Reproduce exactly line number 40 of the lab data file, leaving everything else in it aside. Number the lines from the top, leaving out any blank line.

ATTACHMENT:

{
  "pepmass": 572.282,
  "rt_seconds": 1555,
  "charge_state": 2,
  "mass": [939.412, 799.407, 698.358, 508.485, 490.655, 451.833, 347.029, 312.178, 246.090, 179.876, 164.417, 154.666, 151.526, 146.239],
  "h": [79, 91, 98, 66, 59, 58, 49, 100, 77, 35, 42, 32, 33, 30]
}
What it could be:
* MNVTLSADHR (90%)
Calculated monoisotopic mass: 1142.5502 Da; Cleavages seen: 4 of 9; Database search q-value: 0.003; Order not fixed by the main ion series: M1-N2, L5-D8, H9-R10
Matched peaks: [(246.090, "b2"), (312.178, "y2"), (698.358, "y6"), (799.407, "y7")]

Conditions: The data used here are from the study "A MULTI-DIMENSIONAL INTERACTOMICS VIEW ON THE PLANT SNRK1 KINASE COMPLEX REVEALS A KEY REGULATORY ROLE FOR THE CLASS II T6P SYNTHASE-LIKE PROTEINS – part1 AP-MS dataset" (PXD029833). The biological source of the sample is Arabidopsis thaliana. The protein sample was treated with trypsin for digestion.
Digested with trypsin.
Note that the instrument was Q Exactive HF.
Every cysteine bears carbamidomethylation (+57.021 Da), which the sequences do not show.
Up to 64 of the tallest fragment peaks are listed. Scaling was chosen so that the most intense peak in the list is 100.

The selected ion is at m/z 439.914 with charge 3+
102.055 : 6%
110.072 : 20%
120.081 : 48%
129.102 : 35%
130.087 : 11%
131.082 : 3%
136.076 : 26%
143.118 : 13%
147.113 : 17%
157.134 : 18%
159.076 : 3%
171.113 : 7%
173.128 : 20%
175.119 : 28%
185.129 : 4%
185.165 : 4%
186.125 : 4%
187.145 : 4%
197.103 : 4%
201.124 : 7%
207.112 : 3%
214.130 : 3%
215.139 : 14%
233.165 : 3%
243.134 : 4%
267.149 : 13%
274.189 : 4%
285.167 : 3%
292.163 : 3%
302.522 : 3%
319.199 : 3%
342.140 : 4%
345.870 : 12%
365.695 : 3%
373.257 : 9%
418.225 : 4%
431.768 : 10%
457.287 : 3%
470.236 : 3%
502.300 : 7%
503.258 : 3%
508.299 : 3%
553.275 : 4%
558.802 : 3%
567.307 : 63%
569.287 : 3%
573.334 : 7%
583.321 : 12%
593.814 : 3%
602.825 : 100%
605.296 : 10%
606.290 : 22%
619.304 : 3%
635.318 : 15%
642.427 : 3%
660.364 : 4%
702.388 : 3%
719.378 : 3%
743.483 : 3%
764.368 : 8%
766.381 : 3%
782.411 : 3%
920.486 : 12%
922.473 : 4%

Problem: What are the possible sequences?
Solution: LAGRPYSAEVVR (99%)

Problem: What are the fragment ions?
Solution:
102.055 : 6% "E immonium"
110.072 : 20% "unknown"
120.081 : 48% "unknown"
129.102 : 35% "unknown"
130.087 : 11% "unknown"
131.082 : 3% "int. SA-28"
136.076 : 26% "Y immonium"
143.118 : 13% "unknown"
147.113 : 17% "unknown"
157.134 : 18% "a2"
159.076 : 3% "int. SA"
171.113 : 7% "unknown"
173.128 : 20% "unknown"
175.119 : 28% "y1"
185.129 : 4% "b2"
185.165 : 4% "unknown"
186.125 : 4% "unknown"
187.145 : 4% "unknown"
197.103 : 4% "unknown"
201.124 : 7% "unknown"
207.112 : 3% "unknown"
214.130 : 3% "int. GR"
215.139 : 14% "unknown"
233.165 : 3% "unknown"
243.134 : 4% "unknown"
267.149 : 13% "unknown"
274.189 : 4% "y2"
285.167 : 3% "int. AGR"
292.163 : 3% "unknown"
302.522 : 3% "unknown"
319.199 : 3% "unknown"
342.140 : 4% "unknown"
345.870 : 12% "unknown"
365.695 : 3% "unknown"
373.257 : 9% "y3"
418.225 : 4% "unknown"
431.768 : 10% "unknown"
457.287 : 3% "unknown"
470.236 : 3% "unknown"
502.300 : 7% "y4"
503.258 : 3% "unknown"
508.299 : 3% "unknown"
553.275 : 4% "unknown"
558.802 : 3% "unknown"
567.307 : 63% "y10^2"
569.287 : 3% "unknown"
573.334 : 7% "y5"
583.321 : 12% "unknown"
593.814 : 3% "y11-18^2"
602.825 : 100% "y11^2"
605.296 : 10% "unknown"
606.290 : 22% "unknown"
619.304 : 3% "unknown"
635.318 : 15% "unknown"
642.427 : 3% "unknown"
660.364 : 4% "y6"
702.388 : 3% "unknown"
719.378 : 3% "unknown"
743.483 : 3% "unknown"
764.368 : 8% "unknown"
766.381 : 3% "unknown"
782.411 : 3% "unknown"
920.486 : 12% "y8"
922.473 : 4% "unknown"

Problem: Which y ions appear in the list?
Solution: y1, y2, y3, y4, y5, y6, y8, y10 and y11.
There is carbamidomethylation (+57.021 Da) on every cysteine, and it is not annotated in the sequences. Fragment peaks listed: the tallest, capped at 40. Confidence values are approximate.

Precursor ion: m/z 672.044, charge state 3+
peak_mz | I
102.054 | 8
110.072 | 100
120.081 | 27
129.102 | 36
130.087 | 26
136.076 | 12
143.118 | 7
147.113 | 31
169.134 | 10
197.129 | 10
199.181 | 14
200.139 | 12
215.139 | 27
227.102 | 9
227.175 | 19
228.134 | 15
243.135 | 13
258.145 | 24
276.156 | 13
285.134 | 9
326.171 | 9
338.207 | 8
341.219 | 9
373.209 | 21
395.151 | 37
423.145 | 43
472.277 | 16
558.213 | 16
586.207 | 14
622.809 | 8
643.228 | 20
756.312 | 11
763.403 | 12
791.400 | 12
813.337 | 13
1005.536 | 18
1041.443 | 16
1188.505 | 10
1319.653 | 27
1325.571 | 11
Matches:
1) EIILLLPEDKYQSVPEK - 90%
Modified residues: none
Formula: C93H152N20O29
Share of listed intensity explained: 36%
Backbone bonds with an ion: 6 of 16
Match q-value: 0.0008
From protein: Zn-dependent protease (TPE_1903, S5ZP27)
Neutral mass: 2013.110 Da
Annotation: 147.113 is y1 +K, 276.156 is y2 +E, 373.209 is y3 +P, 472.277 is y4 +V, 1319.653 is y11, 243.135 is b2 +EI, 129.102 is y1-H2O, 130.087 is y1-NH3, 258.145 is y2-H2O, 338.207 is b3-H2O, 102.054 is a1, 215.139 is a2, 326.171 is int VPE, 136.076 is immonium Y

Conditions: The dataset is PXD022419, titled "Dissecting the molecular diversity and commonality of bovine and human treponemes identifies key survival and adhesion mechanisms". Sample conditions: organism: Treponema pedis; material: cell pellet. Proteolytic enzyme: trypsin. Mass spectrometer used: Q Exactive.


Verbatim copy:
215.139 : 14%